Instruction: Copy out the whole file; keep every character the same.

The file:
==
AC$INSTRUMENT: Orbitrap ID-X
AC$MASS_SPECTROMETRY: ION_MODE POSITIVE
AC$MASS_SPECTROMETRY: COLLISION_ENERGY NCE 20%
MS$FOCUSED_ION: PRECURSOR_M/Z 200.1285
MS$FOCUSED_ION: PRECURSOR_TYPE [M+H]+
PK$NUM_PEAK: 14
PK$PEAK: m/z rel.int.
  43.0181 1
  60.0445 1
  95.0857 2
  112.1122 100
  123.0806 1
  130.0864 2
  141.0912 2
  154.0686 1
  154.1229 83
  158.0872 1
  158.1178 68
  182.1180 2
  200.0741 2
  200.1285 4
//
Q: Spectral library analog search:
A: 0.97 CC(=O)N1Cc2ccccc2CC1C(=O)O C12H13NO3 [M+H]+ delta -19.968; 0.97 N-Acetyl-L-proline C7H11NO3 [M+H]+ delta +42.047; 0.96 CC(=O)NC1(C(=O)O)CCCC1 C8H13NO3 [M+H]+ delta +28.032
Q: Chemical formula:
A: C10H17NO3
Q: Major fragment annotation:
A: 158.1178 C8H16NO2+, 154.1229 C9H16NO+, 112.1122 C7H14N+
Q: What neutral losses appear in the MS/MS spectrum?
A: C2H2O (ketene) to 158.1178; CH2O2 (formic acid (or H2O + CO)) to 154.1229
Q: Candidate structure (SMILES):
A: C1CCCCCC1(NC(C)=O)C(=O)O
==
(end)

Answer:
AC$INSTRUMENT: Orbitrap ID-X
AC$MASS_SPECTROMETRY: ION_MODE POSITIVE
AC$MASS_SPECTROMETRY: COLLISION_ENERGY NCE 20%
MS$FOCUSED_ION: PRECURSOR_M/Z 200.1285
MS$FOCUSED_ION: PRECURSOR_TYPE [M+H]+
PK$NUM_PEAK: 14
PK$PEAK: m/z rel.int.
  43.0181 1
  60.0445 1
  95.0857 2
  112.1122 100
  123.0806 1
  130.0864 2
  141.0912 2
  154.0686 1
  154.1229 83
  158.0872 1
  158.1178 68
  182.1180 2
  200.0741 2
  200.1285 4
//
Q: Spectral library analog search:
A: 0.97 CC(=O)N1Cc2ccccc2CC1C(=O)O C12H13NO3 [M+H]+ delta -19.968; 0.97 N-Acetyl-L-proline C7H11NO3 [M+H]+ delta +42.047; 0.96 CC(=O)NC1(C(=O)O)CCCC1 C8H13NO3 [M+H]+ delta +28.032
Q: Chemical formula:
A: C10H17NO3
Q: Major fragment annotation:
A: 158.1178 C8H16NO2+, 154.1229 C9H16NO+, 112.1122 C7H14N+
Q: What neutral losses appear in the MS/MS spectrum?
A: C2H2O (ketene) to 158.1178; CH2O2 (formic acid (or H2O + CO)) to 154.1229
Q: Candidate structure (SMILES):
A: C1CCCCCC1(NC(C)=O)C(=O)O